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Wednesday, July 29, 2009 12:35 AM


Emails from Housing Hypocrites about Ethics


In Preemptive Defaults I discussed how consumers "trapped in a whirlpool of debt, interest payments, and fees spiraling out of control, finally see the light of preemptive defaults and elect to walk away".

In response, I received an email from "HH" calling me a free market hypocrite. The issue was ethics.

"HH" writes:

Mish, nothing personal but you sound like a bit of a hypocrite. A strong advocate of free markets and free will unless its inconvenient or doesn't make sense.

Oh, and many of these borrowers "just don't feel like paying anymore". Isn't that special. Yes, I sign a document promising to repay what I borrow but only if it makes sense to me and my American Idol world. If it doesn't, Obama says I can stop repaying and still squat in my home and have it both ways. How lovely.

What a country of losers we are turning into. I only repay a debt when it makes sense to me. Well, in that case what's the point of even signing papers. Just hold up the bank.
Really?

On the contrary I have been remarkably consistent. People have the right, but not the obligation to do what is in their best interests.

An exchange of emails later "HH" tells me:
I saw the entire debacle inbound and sold my real estate but now I should subsidize someone else's irresponsibility (even though they are having no problem paying) because "its legal"? Wow. How inspirational. You sound like someone who is devoid of ethics.

In a nation going down the crapper where people have basically stopped paying their bills even though they incurred them and the federal government and subsidized banking system (and some self-important bloggers) are encouraging economic anarchy you think anyone is going to give a rats ass about a credit score?
So here we have it. Housing Hypocrite "HH" gives me a lecture about ethics while admitting he saw the debacle coming and dumped his problems on someone else.

"HH" went on to say "Two wrongs do not make a right". Certainly that is a truism. But then again two wrongs and a right does not make three wrongs.

The two wrongs were:

1) Lending institutions made reckless loans.
2) Careless and/or greedy (most likely both) consumers acted irresponsibly.

Act three (what to do next), is independent of acts one and two.

"HH" is in favor of a free market that allows him to dump garbage on someone else at an inflated value, while at the same time criticizing others for amoral behavior by acting in their best interests and legally walking away.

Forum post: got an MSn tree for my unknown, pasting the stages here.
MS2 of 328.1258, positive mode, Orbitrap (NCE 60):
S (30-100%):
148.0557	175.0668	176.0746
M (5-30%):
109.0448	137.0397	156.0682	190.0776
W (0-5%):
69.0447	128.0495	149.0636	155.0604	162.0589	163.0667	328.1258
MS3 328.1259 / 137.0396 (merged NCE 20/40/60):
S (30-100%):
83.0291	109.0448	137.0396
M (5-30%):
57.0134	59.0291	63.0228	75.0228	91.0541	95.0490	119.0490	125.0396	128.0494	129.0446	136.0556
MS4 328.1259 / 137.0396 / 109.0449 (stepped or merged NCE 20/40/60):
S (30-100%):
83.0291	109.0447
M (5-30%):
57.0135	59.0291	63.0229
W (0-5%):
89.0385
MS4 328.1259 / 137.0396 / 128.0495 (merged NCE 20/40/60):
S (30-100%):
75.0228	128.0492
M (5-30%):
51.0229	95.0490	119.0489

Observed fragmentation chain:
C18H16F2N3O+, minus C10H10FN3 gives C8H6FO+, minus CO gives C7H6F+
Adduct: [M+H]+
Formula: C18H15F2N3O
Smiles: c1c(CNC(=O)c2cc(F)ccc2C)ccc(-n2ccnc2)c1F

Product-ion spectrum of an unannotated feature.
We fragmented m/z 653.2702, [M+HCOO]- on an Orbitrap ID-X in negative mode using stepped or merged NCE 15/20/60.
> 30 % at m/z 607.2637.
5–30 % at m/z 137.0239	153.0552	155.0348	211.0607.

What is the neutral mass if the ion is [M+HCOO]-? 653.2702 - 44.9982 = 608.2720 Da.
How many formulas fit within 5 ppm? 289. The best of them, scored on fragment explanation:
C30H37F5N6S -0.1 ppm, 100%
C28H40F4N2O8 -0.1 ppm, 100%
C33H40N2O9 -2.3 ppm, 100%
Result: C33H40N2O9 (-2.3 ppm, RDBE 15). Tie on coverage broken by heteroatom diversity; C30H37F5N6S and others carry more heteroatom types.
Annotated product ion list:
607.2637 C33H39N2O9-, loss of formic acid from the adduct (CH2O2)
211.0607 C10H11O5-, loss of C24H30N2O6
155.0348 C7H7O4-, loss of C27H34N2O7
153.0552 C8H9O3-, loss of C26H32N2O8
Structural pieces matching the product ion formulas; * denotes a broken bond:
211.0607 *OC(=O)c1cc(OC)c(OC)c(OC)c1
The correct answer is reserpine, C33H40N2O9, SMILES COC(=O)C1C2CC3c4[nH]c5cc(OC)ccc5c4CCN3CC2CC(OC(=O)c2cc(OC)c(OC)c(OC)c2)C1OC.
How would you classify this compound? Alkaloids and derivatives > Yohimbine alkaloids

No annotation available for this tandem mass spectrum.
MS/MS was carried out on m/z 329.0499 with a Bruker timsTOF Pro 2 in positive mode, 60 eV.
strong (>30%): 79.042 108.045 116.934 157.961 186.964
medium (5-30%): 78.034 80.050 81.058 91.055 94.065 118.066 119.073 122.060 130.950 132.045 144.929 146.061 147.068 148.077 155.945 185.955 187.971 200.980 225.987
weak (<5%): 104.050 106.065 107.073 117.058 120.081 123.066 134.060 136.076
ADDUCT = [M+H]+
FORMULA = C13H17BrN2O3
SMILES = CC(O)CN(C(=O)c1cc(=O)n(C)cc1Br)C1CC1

Pray tell, who is the hypocrite?

Followup From You Walk Away

The original post started with an Email from Jon Maddux, CEO of You Walk Away. Here is a followup conversation with Jon:

Jon: CNN called me on Friday to talk about banks walking away from houses. We have several customers this is happening to.

Mish:
You have several clients trapped in no man's land with no one wanting the house?

Jon:
Yes, we have several clients where the lender either refuses to even file the Notice of Default (NOD), or the lender canceled the foreclosure sale all together. There is one case in particular where the lender just canceled the note and gave the property back to the homeowner. The homeowner doesn't live there unfortunately and doesn't really want the house.

Morals? What Morals?

Is this a question of morals? If so, why are banks allowed to dump properties back into the system leaving cities and states responsible for cleanup?

Clearly there is plenty of blame and finger pointing all around.

Fiduciary Responsibility Enters Into Equation

As an investment advisor, I have a fiduciary responsibility to my clients to tell them what I think is in their financial best interests.

Imagine the results if everyone was bound by such ethics. For starters "HH" would never have been able to unload his garbage on someone else knowing full well the debacle was coming.

Indeed, if Realtors had any sense of fiduciary responsibility towards their clients could housing prices have gotten as high as they did? If consumers and bankers and broker dealers had their clients' best interest at hand would things have gotten so extreme?

Although my fiduciary responsibility extends only to clients and not to this blog, I prefer to have the same set of standards in place for both. In that regard, I have no qualms (indeed I must have no qualms) about telling people what is in their best financial interests as long as it is legal.

Mike "Mish" Shedlock
http://globaleconomicanalysis.blogspot.com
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